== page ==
Asking about your sexual preferences is illegal. One, it’s rude, but two, there’s actually a law against it.

6. So you’re a Baptist, Muslim, Jew?

This may be an opportunity for the landlord to invite you to their local house of worship, but that’s not likely. Asking a potential tenant anything about their religion, or lack of it is a direct violation of the Fair Housing Act.

7. What race are you?

Commenting on your looks, skin color, or facial features, even to pay an honest compliment, is illegal. Comments like, “With those high cheekbones and dark eyes, you look Native American or Greek.” It may sound like flattery, but it’s illegal. You can report any landlord who asks for discrimination.

8. How old are you?

Unless the rental property is giving senior citizen discounts on rent, or is a senior retirement community or nursing home, asking about your age is inappropriate and illegal. There will often be a place on the rental form for your age, but don’t fill it out. It’s not legal for them to ask and is often a way they discriminate against certain age groups, typically college students and the elderly.

9. What to do if you feel you’ve been discriminated against.

If you think you’ve been discriminated against by a landlord, who has asked one or more of these questions your next step is to file a complaint with the Office of Fair Housing and Equal Opportunity. (FHEO). You can find the full process on the HUD website.

The only housing exempt from the act is owner-occupied buildings with no more than four units, single-family housing sold or rented without the use of a broker, and housing operated by organizations and private clubs that limit occupancy to members. Get the facts before you buy or rent so you’ll recognize when you’re being discriminated against.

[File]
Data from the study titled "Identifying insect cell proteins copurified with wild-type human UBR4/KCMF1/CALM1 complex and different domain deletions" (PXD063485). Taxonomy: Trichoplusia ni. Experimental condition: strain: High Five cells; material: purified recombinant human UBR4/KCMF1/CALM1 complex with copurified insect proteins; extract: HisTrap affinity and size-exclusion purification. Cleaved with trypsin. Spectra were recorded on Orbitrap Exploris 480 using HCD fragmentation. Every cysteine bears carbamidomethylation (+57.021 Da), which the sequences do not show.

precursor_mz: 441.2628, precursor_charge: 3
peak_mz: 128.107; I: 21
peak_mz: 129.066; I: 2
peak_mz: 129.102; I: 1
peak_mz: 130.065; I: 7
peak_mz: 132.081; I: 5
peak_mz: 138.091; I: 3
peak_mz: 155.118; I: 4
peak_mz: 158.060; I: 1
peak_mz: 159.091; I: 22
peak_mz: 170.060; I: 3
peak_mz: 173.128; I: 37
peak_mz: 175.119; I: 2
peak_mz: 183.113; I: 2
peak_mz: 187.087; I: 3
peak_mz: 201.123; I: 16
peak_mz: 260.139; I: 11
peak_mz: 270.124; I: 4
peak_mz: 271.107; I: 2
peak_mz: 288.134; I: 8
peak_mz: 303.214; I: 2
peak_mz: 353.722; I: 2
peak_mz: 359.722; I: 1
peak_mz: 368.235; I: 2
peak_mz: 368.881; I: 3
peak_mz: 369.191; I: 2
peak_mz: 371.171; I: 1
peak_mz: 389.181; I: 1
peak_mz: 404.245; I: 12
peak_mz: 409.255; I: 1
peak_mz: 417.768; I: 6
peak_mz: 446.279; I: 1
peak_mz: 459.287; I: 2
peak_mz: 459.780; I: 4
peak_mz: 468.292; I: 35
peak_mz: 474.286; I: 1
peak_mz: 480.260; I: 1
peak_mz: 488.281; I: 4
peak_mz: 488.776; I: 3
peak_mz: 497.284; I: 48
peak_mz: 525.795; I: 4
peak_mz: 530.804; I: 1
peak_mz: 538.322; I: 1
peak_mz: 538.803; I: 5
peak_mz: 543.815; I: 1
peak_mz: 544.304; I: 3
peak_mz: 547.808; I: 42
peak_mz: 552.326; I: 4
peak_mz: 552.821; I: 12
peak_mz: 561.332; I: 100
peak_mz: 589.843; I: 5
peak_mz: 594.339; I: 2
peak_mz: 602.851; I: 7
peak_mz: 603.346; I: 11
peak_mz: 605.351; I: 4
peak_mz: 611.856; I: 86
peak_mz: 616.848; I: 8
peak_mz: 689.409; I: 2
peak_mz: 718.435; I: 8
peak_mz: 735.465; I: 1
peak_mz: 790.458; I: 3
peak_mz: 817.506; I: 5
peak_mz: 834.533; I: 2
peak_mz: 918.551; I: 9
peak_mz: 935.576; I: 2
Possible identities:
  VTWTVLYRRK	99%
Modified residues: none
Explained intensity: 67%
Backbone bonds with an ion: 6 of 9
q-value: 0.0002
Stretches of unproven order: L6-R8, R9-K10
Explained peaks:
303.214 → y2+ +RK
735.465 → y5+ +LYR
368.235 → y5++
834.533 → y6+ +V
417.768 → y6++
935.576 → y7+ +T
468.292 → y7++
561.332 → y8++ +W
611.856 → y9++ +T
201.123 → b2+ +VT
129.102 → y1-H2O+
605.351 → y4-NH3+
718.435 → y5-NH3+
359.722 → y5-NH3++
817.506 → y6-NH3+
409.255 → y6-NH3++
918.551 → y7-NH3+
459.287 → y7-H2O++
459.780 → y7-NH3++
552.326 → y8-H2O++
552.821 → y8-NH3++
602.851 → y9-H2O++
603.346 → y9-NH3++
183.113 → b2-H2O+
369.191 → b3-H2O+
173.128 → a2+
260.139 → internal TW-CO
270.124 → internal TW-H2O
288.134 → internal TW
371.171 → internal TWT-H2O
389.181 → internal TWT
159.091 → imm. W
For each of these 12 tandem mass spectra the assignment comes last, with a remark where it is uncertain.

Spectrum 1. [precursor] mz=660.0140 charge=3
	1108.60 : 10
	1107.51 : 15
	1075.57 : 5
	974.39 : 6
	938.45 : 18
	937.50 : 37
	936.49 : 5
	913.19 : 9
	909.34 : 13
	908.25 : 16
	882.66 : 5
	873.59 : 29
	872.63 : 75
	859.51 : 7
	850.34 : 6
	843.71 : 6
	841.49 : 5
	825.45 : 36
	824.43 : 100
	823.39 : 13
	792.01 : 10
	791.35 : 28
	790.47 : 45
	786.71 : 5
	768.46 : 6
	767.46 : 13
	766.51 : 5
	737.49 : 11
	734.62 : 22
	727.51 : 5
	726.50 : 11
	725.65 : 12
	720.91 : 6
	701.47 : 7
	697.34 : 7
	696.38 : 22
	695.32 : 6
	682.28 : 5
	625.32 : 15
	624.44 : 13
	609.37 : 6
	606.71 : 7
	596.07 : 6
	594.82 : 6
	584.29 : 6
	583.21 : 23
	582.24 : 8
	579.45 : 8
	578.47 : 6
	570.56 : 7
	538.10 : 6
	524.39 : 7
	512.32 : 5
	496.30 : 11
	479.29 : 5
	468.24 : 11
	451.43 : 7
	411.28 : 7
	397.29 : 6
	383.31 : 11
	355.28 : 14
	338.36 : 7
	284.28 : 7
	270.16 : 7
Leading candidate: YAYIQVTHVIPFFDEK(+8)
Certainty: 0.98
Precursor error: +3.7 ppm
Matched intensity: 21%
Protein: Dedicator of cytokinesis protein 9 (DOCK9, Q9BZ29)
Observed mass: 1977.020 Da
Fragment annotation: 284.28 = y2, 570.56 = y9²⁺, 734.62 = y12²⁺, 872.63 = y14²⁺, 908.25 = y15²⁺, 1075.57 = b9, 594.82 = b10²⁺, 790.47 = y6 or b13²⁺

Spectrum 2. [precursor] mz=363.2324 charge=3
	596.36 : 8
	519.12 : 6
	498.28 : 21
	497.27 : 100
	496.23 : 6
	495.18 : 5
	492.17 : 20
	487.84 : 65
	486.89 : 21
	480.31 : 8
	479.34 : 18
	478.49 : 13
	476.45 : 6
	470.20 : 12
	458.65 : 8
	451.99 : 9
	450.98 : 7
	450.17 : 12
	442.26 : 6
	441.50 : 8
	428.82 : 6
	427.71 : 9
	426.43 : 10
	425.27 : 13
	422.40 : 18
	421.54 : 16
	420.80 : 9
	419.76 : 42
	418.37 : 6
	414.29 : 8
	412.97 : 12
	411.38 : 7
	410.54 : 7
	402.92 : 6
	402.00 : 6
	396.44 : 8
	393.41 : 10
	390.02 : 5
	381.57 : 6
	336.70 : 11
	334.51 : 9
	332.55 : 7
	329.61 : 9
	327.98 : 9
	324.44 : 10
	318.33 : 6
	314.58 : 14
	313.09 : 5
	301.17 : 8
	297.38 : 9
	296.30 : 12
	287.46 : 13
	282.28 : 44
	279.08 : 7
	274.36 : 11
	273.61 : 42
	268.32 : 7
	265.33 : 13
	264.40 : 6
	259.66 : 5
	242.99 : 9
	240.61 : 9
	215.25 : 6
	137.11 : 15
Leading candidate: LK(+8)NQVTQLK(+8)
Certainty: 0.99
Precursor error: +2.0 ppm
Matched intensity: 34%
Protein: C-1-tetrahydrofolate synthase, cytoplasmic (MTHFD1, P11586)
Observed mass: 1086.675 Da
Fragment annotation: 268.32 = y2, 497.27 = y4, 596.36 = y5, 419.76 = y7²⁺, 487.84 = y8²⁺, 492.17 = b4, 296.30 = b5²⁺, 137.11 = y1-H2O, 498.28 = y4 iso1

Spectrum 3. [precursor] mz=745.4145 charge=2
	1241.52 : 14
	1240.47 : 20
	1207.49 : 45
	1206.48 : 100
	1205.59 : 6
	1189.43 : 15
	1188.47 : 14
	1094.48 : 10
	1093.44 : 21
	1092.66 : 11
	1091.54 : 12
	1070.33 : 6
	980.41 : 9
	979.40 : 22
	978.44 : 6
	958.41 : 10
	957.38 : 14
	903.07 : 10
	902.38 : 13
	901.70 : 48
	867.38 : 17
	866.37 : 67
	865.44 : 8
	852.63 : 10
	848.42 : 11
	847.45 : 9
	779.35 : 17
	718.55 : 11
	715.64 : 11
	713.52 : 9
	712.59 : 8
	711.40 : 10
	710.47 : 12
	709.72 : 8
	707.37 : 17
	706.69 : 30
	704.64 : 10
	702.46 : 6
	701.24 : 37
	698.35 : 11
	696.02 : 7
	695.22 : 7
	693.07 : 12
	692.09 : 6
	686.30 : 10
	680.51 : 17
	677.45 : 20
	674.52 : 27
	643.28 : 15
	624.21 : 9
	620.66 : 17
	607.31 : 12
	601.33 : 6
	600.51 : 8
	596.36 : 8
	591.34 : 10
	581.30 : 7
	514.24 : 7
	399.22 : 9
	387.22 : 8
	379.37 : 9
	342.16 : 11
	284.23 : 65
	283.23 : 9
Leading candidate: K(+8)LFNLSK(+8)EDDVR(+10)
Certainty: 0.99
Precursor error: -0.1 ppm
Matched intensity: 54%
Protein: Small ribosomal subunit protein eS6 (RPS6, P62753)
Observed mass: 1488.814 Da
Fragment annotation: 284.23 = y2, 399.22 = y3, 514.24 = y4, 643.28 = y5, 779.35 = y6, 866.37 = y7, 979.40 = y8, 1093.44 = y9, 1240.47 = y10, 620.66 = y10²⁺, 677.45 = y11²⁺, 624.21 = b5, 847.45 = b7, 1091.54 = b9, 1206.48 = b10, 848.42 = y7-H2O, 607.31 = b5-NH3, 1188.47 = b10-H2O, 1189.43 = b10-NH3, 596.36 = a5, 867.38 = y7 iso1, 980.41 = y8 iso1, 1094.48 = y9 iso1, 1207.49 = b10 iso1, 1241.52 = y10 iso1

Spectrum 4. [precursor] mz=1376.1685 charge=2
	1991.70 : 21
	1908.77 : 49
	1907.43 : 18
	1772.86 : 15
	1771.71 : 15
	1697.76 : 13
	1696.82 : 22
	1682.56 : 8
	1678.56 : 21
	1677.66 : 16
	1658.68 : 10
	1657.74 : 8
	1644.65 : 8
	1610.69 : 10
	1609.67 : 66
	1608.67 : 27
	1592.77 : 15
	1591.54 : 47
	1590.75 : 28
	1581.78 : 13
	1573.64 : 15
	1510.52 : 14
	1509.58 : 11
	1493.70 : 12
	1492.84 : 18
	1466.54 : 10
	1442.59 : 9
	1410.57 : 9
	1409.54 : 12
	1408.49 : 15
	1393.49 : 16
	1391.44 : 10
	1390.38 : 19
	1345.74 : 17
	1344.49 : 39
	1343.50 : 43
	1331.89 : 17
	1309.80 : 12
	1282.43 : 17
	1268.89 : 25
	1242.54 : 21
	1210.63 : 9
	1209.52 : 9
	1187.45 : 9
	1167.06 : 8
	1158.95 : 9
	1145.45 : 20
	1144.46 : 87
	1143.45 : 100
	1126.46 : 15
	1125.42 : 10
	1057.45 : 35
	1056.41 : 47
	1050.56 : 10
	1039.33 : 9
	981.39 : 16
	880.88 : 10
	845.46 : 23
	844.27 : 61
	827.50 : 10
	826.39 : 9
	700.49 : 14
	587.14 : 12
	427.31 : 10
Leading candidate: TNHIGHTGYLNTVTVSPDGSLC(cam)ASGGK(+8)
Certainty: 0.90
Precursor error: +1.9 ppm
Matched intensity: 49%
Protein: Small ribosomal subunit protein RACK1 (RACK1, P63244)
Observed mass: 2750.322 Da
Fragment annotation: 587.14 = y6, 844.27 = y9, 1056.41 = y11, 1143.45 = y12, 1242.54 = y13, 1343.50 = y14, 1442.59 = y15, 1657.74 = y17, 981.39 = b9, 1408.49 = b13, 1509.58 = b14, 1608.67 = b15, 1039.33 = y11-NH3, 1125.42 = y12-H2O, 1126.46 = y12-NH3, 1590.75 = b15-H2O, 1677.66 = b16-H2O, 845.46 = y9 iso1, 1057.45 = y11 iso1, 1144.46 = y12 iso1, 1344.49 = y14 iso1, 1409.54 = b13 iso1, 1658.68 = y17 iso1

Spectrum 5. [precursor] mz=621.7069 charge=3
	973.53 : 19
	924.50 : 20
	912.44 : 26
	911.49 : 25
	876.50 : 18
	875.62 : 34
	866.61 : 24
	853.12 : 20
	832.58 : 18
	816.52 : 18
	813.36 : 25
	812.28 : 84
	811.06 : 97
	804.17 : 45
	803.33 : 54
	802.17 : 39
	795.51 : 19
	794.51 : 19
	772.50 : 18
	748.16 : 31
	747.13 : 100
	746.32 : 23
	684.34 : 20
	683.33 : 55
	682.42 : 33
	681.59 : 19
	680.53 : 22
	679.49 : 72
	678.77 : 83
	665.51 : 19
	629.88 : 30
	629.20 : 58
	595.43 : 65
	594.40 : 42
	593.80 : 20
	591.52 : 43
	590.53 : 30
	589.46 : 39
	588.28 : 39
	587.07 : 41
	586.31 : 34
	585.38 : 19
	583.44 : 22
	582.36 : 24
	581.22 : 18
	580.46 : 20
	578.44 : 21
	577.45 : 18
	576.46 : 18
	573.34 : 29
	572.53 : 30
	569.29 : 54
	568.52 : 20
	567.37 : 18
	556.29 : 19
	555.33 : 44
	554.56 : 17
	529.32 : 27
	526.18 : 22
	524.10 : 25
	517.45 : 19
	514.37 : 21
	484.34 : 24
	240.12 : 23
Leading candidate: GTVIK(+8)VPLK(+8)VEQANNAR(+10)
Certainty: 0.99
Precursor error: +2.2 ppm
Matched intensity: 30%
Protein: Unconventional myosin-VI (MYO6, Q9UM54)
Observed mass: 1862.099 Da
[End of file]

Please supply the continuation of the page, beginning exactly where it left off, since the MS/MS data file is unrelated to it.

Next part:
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About The Author
Becky Blanton
Becky Blanton is a full-time ghostwriter and writing coach for Fortune 500 companies, CEOs, and business speakers. In 2009 she spoke at TED Global at Oxford University, her first ever public speaking gig. When she's not writing, she's kayaking in the Chesapeake Bay. Her dream home is to live aboard a sailing or houseboat.
1 Comments
  • Kristin
    November 6, 2016 at 1:09 am

    About the author: ” Her dream home is to live aboard a sailing or houseboat.” Is she SURE about that? I did it for two years. Imagine living in the tiniest, wettest apartment. No- imagine living in a closet, a damp closet, and your toilet is under your bed. You have to use the communal bathroom down the hall to shower, except the communal bathroom is 60 yards away and you have to leave your “closet” and walk outside in the pouring rain/sleet/show to get to it. And because you don’t like to go Number Two in your own closet, you traipse to the communal bathroom, which means if you are in a hurry, you need to learn how to get dressed really fast (and walk fast) and that can be a problem if you had some bad curry. I hope you don’t like “things”! There is no space for things in a closet. Sure, it seems “freeing” but you will miss “things”. There is one very good memory of living on a saiboat: Sleeping. Nothing puts you faster to sleep than being gently rocked to and fro, hearing the clangs of the stays gently rapping against the mast and the waves lapping against the side of the hull. Just one downside (among many…) of being in the water is waking up to find mold under your fingernails, which is frequent.